What Reality Television Tells Us About the Arab World: An Interview with Marwan Kraidy (Part Two))

Star Academy 4, 2007. Two contestants perform a Valentine’s Day Tableau (celebrations of this holiday are controversial in parts of the Middle East, especially Saudi Arabia)

You are careful to frame critical responses to these programs as a debate within the Islamic world. Can you map some of the tensions or disagreements within that debate?

Specifying terms of engagement with Western modernity is a paramount issue that shapes a variety of debates. This has many facets. Politically, there is a debate about whether the best course of action towards the West, mainly the US, is to be an ally, like “moderate” Arab regimes, or to resist US policies and actions in the Arab world. Another debate revolved (remember that the reality television polemics occurred mostly during the G.W. Bush years) around the democratization agenda, the motives behind it, mechanisms of implementation, and its actual effects. Socially and culturally, Western influence on culture and identity remains a hot issue. There are those who argue from religious or nationalist points of view, that Western cultural encroachment must be resisted, for corrupting moral values or fomenting consumerism. Others argue that such an influence is desirable. And then there is a group that says, “well, this is inevitable, so let us figure out how to cope with it instead of attacking it.” This gets tangled up in socio-economic concerns about globalization, economic dependency, and poverty.

Gender seems to be at the heart of many of the controversies you describe in the book — whether the issue of men and women sharing the same space in Big Brother or what kinds of public voice women should have in the case of some of the talent competitions. How is reality television helping the Arab world think about the changing status of women in their society? And what does it suggest about the limits of tolerance for these changes?

One of the most rewarding aspect of researching and writing the book was my growing realization of the central role of gender in social and political life, in the Arab world and elsewhere. Reality television animated the discussion of gender by featuring unmarried young men and women dancing, singing, eating, and (in some shows) living together under one roof. Conservative attacks against these things compelled a riposte from liberals and feminists. These debates are long-standing in Arab literary and cultural fora, but this time the audience for these “culture wars” was as large as the audience for reality television–massive. So the new scale of these controversies is a signal contribution of the Arab reality television wars. In specific instances, like Kuwait, arguments about gender roles triggered by reality television were embroiled in the struggle for women’s political rights, each amplifying the other. More recently, Western audiences saw that a Saudi woman can be a talented poet with an acute political sensibility. What the controversies suggest about the limits of change is that for positive social change to be sustainable, it has to be contested and negotiated internally, which is a good thing. Change can simply not be imposed from the outside.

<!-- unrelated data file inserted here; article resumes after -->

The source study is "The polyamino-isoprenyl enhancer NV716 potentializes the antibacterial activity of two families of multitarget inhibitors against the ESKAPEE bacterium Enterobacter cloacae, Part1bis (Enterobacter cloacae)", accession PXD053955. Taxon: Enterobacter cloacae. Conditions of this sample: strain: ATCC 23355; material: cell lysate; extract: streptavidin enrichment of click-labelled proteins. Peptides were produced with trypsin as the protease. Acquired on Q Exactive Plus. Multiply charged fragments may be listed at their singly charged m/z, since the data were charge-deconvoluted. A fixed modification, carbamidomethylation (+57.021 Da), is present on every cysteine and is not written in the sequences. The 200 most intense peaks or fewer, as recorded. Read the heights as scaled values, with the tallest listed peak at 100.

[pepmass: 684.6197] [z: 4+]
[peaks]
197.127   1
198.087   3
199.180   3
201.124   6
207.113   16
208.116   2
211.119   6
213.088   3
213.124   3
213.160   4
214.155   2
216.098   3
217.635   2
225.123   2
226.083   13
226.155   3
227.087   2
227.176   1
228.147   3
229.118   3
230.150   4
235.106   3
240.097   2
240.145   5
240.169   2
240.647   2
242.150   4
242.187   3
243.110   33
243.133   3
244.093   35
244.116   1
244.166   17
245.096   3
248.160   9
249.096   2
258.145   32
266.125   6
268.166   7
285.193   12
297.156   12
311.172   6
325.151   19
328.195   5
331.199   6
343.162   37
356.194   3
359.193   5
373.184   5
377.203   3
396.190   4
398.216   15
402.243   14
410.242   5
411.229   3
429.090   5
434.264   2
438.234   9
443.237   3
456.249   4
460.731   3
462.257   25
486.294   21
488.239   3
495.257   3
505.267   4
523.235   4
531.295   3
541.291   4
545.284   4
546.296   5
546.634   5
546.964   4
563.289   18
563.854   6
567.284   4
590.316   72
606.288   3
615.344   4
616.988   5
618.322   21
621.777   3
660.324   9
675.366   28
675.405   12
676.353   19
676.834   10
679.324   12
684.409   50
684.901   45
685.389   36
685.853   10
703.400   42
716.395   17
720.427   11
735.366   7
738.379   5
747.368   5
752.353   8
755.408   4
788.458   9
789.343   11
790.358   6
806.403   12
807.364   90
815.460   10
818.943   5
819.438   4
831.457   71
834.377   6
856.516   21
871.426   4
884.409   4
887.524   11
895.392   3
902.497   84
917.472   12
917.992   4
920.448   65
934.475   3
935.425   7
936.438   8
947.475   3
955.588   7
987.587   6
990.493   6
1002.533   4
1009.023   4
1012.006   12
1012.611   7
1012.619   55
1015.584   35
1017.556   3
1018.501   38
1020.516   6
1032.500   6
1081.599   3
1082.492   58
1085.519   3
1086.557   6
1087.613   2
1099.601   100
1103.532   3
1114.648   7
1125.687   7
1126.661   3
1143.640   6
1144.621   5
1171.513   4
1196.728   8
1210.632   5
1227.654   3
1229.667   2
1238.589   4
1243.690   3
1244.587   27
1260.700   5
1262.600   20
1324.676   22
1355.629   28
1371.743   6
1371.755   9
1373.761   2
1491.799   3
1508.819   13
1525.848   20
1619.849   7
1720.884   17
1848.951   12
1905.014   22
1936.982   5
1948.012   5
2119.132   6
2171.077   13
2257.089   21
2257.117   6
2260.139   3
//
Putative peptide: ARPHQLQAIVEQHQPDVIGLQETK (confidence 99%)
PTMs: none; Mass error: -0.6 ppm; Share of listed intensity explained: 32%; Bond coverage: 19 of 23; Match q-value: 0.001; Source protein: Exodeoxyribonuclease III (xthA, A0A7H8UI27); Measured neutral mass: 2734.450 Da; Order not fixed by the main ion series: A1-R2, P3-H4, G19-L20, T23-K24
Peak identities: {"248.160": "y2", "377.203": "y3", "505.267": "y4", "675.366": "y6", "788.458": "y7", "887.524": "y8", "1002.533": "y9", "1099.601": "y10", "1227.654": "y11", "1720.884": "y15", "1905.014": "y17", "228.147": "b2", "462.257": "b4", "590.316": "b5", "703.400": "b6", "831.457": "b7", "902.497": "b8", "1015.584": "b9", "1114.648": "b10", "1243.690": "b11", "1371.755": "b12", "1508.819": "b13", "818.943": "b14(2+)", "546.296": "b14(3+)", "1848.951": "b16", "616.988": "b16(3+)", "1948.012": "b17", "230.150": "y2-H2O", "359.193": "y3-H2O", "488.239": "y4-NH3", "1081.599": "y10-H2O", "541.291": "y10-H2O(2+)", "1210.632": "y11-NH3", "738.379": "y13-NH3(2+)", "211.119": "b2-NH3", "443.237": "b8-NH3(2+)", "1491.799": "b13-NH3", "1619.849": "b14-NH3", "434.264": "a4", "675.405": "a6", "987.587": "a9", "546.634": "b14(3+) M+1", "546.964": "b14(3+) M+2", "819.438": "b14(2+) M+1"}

So gender was a pivot that articulated a variety of political, religious, economic, social and cultural issues. It was not merely an issue of the representation of women. It was rather, as Joan Scott put it so eloquently in her article on gender as a category for historical analysis, a field of power. In the pan-Arab reality television polemics, rival political actors invested that field with contentious energy, even when the debate was not focused on gender issues per se.

While some of these shows seek to construct a Pan-Arab identity, they also become sites for struggles over national reputation, struggles which can become quite intense and can involve interference by governments. In what sense are these reality programs becoming a staging ground for the status of the nation state?

Arab politics has historically involved tensions between the pan-Arab realm and individual nation-states. As I was doing my fieldwork, I was amazed to hear, over and over again, rumors about heads of state getting involved in mobilizing their armed forces, politicans, or population to vote for this or that candidate.

A big part of this is the pan-Arab character of these shows. Think of the Eurovision Song Contest: Are participants perceived primarily as artists and performers, or as cultural and political ambassadors for their nation-states? Most participants in Star Academy and Superstar were defined, or defined themselves, as representatives of larger, mostly national groups. In Star Academy, many contestants had huge national flags hanging on the wall above their heads. When weekly nominees were announced, an icon of their national flag appeared next to their names and the number to call or send a text to. Program hosts also always emphasized the contestants’ nationality. This was one of the ways in which producers created dramatic tension.

There were other fault-lines that came to the surface in varying degrees. One was between Gulf citizens and other Arabs. The latter perceive the former to be spoiled and arrogant because of their oil wealth, and the former often act in ways that encourage this stereotype. There is another dimension to this, in that many male participants came from socially conservative Gulf countries like Saudi Arabia, Kuwait, Bahrain, etc, while most women came from the more socially liberal countries of the Levant (Lebanon and Syria), North Africa (mostly Morocco and Tunisia) and Egypt. Finally, there was a small vs big country dynamic that emerged early on, with alliances emerging between, for example Lebanese and Kuwaiti fans of a Kuwaiti contestant facing an Egyptian participant (Egypt’s population is 30 times larger than Kuwait’s). Again, what interested me was the discourses that emerged among fans of the show, echoing larger questions about big countries imposing themselves on smaller ones.